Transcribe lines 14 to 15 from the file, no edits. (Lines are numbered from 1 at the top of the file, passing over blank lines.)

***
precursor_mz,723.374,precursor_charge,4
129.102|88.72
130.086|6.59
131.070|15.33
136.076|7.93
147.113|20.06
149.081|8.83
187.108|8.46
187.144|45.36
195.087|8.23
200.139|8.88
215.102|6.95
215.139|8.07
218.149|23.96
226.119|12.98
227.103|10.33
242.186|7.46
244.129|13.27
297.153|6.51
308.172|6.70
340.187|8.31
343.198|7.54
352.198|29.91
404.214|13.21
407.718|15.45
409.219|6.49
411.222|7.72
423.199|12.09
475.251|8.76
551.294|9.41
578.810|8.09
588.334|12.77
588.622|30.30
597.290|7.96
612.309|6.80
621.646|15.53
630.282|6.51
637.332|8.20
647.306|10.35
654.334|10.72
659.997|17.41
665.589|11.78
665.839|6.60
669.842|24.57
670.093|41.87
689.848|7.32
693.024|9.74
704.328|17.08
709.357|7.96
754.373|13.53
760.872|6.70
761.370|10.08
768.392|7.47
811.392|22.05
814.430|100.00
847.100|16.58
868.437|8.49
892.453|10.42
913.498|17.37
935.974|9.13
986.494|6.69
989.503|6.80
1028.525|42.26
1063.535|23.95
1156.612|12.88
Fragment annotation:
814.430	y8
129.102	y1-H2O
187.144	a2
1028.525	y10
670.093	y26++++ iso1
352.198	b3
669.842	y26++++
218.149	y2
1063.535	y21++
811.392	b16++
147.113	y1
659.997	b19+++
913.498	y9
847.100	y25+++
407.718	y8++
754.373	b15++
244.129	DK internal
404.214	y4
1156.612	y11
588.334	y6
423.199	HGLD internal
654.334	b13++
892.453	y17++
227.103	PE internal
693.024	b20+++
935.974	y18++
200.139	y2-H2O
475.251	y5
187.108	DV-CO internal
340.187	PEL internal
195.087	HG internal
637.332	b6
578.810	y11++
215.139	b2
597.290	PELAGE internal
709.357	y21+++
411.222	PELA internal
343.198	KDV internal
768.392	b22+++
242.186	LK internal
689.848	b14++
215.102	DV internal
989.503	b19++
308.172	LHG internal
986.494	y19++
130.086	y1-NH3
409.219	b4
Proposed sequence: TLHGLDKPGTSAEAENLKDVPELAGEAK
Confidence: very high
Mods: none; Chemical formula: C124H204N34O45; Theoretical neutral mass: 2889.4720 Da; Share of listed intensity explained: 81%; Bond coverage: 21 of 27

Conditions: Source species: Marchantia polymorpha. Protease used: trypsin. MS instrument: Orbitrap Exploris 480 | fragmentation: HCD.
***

218.149|23.96
226.119|12.98